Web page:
ABOUT THE HEALTH CENTER ADVOCACY NETWORK
Currently, health centers provide comprehensive care to almost 30 million patients at 11,000 service delivery sites in every state and territory.
The primary purpose of the Health Center Advocacy Network is to support and advance the Community Health Center Movement and address the needs of the patients and communities served by health centers. HCAdvocacy.org provides access to best practices in order to establish advocacy infrastructure, training, information, tools, guidance, and general advocacy support. They welcome and offer these advocacy resources to serve two primary goals; to ensure sustained growth, consistent action, and responsiveness across the Health Center Advocacy Network and to support health centers in securing resources in order to thrive and care for all those in need in our communities through advocacy. The Health Center Advocacy Network is led and organized by The National Association of Community Health Centers (NACHC), a nonprofit organization formed by Community Health Centers.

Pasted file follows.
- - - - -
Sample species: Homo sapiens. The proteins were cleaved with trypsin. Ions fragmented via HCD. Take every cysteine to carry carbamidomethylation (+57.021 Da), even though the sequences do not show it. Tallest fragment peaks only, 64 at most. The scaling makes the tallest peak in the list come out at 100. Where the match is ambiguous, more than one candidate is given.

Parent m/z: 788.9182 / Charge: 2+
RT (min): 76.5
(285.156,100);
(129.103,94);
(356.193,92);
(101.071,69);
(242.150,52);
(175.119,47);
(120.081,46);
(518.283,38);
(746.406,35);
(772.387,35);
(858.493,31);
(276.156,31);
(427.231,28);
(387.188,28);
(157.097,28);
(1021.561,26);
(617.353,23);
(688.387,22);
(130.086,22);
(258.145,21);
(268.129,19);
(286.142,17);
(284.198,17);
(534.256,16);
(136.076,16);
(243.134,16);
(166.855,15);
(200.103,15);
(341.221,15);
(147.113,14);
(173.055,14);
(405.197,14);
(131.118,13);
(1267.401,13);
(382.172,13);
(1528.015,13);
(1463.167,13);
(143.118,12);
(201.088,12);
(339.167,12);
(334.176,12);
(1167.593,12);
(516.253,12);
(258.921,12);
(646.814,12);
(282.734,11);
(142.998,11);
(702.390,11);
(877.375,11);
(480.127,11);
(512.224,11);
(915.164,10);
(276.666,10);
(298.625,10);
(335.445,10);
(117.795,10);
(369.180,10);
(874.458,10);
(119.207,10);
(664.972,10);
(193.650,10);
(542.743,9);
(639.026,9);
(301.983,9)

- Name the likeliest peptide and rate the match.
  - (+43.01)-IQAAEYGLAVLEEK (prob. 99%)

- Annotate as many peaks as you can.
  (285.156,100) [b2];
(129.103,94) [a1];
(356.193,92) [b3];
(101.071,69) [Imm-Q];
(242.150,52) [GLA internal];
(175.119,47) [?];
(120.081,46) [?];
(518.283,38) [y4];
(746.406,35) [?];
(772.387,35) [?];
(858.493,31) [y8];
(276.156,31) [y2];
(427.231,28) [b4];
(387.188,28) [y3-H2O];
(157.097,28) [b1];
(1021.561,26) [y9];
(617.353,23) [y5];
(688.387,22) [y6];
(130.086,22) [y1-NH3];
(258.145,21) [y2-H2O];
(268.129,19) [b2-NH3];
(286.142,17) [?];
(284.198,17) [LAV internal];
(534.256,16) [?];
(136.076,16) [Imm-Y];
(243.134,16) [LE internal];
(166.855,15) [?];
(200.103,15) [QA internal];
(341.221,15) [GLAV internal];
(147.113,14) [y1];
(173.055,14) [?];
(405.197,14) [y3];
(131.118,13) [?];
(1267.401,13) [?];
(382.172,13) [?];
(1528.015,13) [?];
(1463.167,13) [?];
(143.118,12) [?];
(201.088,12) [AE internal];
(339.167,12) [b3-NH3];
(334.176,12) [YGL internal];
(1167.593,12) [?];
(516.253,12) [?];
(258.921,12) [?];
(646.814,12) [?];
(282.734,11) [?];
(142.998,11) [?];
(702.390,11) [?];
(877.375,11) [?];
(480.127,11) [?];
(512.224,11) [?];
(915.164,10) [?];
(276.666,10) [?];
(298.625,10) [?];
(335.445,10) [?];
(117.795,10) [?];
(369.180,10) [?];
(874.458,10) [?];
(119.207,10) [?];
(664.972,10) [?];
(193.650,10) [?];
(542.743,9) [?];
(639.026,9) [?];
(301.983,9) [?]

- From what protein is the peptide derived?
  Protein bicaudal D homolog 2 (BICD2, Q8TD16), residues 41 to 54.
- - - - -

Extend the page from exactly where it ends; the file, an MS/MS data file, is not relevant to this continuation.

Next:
Community Health Centers are not only medical clinics, but so much more. They are consumer-driven and patient-centered medical homes, local economic engines, and trusted community partners. They form the backbone of America’s health care safety net and play a critical role in improving health outcomes, lowering costs, and ensuring access to high-quality, integrated care. By mission and statute, the health center model requires that health centers locate in areas of greatest need and are led by representatives of the population they serve. In doing so, health centers reach people facing the greatest difficulty accessing or affording health care services, who are at greater risk of unnecessary hospitalizations or costly health complications. At health centers, everyone is guaranteed access to timely care regardless of insurance status or ability to pay. All health centers offer a comprehensive and integrated set of primary care services, including medical care, behavioral health, dental, vision, and case management, among other services, depending on the needs of the community. Thanks to continued bipartisan support from federal and state policymakers, health centers currently serve 28 million patients – or 1 in every 12 people – in every state, territory, and the District of Columbia.1 At the same time, they eliminate waste and excess costs, saving the entire health care system more than $24 billion annually.2 This graphical brief highlights the fundamental reasons why health centers have grown into America’s largest primary care network and, in doing so, have become vital health service providers for local, regional, and national health systems – and most importantly, for the millions of patients they serve.